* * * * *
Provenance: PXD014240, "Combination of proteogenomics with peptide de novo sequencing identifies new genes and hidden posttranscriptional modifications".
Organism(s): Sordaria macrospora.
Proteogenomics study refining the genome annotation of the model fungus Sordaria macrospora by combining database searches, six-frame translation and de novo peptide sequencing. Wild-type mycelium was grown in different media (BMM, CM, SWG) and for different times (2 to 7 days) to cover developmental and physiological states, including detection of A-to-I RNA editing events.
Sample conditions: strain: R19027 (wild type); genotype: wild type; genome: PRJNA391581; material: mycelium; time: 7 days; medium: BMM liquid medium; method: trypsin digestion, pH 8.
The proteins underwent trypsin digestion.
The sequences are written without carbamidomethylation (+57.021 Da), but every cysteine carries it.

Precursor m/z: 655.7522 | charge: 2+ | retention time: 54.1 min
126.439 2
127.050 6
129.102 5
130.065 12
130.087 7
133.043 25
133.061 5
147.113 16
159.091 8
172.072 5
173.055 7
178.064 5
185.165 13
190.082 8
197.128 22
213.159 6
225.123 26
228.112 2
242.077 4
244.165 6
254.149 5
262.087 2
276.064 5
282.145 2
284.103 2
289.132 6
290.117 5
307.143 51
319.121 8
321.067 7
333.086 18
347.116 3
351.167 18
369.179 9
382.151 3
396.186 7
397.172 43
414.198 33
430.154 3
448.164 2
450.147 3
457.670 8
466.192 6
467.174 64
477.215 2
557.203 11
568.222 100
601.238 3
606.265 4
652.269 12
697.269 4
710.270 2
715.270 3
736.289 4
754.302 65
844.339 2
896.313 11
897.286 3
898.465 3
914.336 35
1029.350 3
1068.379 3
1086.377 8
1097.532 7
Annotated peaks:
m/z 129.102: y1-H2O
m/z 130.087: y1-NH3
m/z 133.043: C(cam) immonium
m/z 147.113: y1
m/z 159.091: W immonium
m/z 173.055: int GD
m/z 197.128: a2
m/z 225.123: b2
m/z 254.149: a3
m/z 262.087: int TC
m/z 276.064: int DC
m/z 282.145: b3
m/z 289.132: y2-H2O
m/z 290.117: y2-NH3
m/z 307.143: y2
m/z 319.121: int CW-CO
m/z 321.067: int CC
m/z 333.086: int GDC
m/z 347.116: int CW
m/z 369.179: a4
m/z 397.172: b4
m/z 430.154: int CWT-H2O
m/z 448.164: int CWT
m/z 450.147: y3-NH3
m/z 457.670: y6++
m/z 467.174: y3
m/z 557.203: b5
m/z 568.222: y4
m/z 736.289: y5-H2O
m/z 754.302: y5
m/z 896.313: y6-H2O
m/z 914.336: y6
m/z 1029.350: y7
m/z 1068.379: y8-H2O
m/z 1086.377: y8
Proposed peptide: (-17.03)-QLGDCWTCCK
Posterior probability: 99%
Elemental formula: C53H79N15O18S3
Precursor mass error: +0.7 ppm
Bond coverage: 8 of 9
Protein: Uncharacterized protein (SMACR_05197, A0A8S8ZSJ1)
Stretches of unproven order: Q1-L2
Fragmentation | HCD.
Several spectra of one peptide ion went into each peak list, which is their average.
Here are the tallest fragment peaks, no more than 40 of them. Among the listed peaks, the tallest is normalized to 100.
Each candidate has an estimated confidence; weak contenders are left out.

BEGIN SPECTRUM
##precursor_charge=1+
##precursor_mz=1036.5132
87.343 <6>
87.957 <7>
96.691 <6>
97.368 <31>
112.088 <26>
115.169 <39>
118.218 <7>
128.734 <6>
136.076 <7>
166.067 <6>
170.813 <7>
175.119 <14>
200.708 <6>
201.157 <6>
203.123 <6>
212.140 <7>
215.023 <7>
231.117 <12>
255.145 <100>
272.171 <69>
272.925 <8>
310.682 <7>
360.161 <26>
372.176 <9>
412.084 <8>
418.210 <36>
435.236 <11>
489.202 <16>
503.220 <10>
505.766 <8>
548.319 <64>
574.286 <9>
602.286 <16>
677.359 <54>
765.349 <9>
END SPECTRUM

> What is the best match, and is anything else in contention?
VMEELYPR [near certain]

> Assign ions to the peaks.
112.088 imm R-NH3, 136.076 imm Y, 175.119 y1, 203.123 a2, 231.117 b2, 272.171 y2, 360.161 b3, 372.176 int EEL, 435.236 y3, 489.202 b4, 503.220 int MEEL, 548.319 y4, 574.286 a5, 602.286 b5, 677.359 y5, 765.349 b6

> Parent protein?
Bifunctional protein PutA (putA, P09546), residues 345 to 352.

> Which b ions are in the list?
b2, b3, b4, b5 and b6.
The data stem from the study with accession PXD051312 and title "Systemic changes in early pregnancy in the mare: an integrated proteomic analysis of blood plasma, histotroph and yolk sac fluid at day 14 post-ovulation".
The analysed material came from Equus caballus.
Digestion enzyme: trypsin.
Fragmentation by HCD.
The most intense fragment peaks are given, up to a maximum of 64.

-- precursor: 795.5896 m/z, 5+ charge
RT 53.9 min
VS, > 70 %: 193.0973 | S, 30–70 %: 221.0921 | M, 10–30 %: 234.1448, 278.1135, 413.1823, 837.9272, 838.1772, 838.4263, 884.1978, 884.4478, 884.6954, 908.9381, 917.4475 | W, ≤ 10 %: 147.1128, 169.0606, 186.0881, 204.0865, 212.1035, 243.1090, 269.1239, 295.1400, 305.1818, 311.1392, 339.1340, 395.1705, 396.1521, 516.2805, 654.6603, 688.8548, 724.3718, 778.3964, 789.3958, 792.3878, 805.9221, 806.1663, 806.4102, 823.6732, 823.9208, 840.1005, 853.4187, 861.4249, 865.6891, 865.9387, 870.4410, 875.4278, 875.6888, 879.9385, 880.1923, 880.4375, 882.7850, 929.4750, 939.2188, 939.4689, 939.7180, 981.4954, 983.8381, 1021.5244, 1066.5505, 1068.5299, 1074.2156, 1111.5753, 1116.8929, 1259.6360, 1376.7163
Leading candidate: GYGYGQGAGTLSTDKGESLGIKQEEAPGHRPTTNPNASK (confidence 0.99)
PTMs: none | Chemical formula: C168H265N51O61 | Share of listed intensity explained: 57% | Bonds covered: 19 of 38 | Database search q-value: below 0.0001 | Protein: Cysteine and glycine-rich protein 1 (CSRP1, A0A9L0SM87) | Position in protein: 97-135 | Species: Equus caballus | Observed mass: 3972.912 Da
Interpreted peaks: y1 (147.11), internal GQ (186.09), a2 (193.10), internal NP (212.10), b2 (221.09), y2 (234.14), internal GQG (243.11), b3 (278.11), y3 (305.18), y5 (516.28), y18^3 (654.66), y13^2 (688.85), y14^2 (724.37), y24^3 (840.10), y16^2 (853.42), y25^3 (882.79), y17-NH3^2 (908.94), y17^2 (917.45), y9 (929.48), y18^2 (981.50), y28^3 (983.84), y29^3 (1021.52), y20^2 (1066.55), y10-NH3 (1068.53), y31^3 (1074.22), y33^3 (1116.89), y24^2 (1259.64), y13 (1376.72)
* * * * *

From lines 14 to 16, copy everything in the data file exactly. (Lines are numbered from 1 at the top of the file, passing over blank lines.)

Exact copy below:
133.061 5
147.113 16
159.091 8